Multi-Vitamin/Mineral intake and RDA
- 08-13-2006, 07:23 PM
- 08-13-2006, 07:29 PM
- 08-13-2006, 11:27 PM
I take one every morning the rda doesn't take weight training etc. into account.I read a report a while ago that said multi-vitamins aren't digested well and I have crushed mine or taken a liquid vitamin ever since.Both ways taste like liquid death.
08-13-2006, 11:31 PM
The RDAs are set at levels for deficiency disease prevention - NOT optimal health. You should do some research on various vitamins and then make decisions for yourself of what levels you want to be taking. B vitamins for th emost part will simply be excreted in your urine if you take too much but Vitamin A and Iron will build up in your body and can cause health problems if you take too much for an extended period of time.
08-14-2006, 03:05 AM
The consideration on the RDA is a good one, but that is also countered by our diets not being tailored for the average Joe either. If a weight lifter's diet is sound it should be fulfilling all of his nutritional requirements as well.
08-15-2006, 01:37 AM
08-20-2006, 01:42 PM
Also you have to consider that the vegetables and fruits you eat might not of been grown in the most optimal conditions and the most fertile soil this would also introduce some error in your calculations
08-21-2006, 01:45 AM
08-21-2006, 02:53 AM
RDA's are relatively arbitrary and with the exception of a few nutrients like iron, selenium, vitamin a, they can be exceeded with no cause for concern. I take in 500X the rda for folic acid and it has not brained my damage.
08-21-2006, 07:35 AM
Originally Posted by bioman
Absolutely. Bump that comment.
Besides, in my opinion the pharmaceutical industry and the US government maintain a close relationship wich is based on our wallets and from a political standpoint as well. This is why I feel you will never see the proper RDA on the label of a nutritional supplement.
The pharmaceutical companies are well aware of the overwhelming dependence of OTC's in this country and so is the government. The government is also well aware of the effectiveness of the products we use. If the government's RDA were to be increased to actual effective doses, less people would rely on the OTC's.
I mean think about it. Let's say half of America (figure might actually be low), is taking a statin drug only to find out that LDL can easily be lowered via nutritional supplementation, just as effectively.... but at a fraction of the cost.
Why would the government risk such a loss by being a part of the problem? Why not set RDA's at ineffective levels and run television commercials all day long suggesting that everyone.... "needs".... OTC's?
08-21-2006, 07:42 AM
Let me pose another question,
Do the "One-A-Day" formulas cut it when it comes to multi-vitamins in a workout regimen?
08-21-2006, 02:56 PM
It's my opinon that most do not..particularly the hard tablets. I just don't think they absorb well enough. Pay a little more for either capsules, powders like LEF's Life Extension Mix, or buy and take the key nutrients like folic acid, magnesium, vitamin D, selenium, chromium seperately(this is what I do).
08-21-2006, 03:59 PM
We can easily get enough nutrition from our diets without having to supplement however, when a person want's to adress a specific health issue via supplementation, the need for much larger amounts of specific nutrients becomes evident.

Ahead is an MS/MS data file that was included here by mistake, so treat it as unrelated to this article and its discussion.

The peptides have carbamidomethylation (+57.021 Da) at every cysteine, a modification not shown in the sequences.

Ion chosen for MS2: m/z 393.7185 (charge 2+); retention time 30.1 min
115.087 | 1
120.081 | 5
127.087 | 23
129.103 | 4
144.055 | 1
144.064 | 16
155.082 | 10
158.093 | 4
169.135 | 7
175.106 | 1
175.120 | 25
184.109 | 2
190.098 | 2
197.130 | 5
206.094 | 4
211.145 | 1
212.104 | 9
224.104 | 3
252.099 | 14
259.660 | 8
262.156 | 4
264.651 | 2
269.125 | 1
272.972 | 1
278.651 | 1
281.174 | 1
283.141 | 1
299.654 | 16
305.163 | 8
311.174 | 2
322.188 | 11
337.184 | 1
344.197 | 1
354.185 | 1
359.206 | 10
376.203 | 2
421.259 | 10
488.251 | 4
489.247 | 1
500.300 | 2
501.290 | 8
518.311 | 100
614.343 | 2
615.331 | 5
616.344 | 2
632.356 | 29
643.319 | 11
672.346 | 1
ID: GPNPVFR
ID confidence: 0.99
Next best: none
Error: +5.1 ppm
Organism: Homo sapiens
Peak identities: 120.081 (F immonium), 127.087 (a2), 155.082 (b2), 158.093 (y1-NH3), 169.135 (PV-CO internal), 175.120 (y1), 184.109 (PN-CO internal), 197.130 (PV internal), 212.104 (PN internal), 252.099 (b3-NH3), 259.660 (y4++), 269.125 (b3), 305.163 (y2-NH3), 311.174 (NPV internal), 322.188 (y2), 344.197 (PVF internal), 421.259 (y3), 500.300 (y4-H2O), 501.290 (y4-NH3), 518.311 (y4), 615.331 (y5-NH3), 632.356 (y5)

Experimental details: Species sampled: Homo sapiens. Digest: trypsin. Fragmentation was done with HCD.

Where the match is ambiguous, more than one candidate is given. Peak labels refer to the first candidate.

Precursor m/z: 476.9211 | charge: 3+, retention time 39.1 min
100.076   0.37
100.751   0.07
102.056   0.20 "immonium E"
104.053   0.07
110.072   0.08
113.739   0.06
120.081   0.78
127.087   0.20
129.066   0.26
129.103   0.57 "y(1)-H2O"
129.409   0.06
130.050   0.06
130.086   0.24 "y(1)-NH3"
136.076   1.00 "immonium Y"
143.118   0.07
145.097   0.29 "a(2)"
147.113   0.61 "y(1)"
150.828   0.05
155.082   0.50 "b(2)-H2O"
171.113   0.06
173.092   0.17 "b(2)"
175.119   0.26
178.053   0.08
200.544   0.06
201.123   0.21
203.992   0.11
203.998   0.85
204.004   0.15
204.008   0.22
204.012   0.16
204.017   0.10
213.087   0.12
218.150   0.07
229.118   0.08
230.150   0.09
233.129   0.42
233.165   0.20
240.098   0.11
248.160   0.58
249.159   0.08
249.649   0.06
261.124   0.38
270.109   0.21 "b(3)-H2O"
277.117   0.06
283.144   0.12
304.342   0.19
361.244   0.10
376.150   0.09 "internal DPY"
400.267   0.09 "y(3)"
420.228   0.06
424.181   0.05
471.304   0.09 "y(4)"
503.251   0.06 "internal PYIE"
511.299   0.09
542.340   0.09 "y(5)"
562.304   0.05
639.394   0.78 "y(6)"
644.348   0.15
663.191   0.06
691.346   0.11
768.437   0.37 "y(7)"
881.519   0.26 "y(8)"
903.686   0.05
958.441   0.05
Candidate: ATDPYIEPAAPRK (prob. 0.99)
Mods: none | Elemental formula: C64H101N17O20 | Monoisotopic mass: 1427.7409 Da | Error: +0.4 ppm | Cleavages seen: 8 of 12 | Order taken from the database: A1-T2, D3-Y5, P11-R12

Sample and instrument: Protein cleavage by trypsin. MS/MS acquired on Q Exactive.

The way that I view supplementation of vitamins, depends on the issue (or lack of an issue) at hand.
When all things seem fine, I just run a maintenance dosage, once a day.
If there is any kind of a problem, I run multiple dosages, spread evenly throughout the day. This is where a multi-vitamin is just about worthless. There is no possible way to fit enough of the much needed nutrients in one pill.
Besides, I'm not gonna let some multi-vitamin manufacturer decide what nutrients are important to me or how much I should be consuming.
08-22-2006, 01:33 AM
Good point No Hype. To be clear, I supplement with the vitamins and minerals I have listed before because I have persistent depression and allergies. The supplements I take are mainly to address these issues but most are cheap and have multiple preventative benefits. I do believe that a proper diet will take care of most people, but for some of us extra supplementation goes a long way towards keeping us off drugs.
08-22-2006, 03:43 AM
ive heard folic acid is good. whats it good for?
b-complex is for stress.
What vitamans are harmful in excess doses , and how many mgs and above are harmful?
08-22-2006, 08:30 AM
Folic acid is important for the synthesis of DNA, RNA, and proteins. It has been proven to prevent certain birth deffects (this is why in 1998, the FDA mandated the addition of folic acid to all enriched cereal grains). It has also shown significant protection against cadiovascular disease and some forms of cancer.Originally Posted by smeton_yea
If you are supplementing a quality B-complex, the amounts supplied should be sufficient. I take a B-complex twice a day. On a side note, while B vitamins work great for reducing stress, they are very important for proper neurological transmissions.
To answer your question, various minerals contain metal ions, which can build up in the body, so you might want to avoid larger than normal dosages. I think Bioman also pointed a few out like vitamin K, selenium, molybdenum, ect. Unless deficient, the amounts supplied in a balanced diet should be sufficient.
All in all though, determine wether or not you have a problem that you can adress specifically, and then adress it with larger amounts of the target nutrient.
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